— James Soto Antony, Harvard University, coeditor of Challenges in Higher Education Leadership: Practical and Scholarly Solutions

"Can higher education research be a driver of equity and social change? Yes, it must! This collection of essays from notable scholars aptly outlines various paths and approaches to the integration of scholarship and social justice. Research conducted solely as an academic exercise can no longer be justified."

— Michelle Asha Cooper, Institute for Higher Education Policy, coauthor of Becoming a Student-Ready College: A New Culture of Leadership for Student Success

"Taking It to the Streets is a critical contribution to conversations about connections and contradictions between scholarship, advocacy, and policy. The expert cast of scholars consider perspectives rooted in history, policy, race, philosophy, and inclusive excellence to prompt readers to grapple with the enactment of social change in higher education."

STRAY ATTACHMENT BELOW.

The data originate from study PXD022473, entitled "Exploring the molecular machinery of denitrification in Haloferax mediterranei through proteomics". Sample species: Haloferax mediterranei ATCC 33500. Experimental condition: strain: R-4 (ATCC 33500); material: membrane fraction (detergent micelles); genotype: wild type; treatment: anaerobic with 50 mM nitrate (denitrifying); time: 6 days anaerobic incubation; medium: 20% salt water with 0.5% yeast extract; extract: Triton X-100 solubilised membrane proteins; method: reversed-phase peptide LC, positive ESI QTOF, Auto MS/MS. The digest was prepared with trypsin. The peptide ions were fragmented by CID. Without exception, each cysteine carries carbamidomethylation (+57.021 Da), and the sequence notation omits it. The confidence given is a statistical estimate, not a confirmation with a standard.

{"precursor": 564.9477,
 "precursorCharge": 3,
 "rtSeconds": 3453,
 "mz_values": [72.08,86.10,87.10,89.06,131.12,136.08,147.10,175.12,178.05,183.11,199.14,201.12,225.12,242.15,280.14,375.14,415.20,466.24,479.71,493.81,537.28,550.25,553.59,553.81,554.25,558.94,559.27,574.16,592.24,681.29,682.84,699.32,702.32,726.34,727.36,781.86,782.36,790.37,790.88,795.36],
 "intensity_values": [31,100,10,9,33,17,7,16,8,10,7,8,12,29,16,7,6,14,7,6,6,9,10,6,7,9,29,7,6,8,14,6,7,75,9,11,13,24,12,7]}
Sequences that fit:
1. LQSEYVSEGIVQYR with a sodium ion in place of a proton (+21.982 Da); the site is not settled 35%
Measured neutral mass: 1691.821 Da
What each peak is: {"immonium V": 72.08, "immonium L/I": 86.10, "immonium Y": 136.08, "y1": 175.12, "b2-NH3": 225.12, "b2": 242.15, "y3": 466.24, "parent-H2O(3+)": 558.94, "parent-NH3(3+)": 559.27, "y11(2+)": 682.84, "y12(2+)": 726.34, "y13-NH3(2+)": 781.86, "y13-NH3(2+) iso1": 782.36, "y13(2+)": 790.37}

— Lori Patton Davis, Indiana University, editor of Culture Centers in Higher Education: Perspectives on Identity, Theory, and Practice

"How is academic research linked to activism for social equity? The education scholars in this book share why and how they do research for the public good—with rewards that are balanced by risks, disappointments, and worries. Collectively, they portray a field’s striving for and learning about relevance in research."

— Anna Neumann, Teachers College, Columbia University, author of Professing to Learn: Creating Tenured Lives and Careers in the American Research University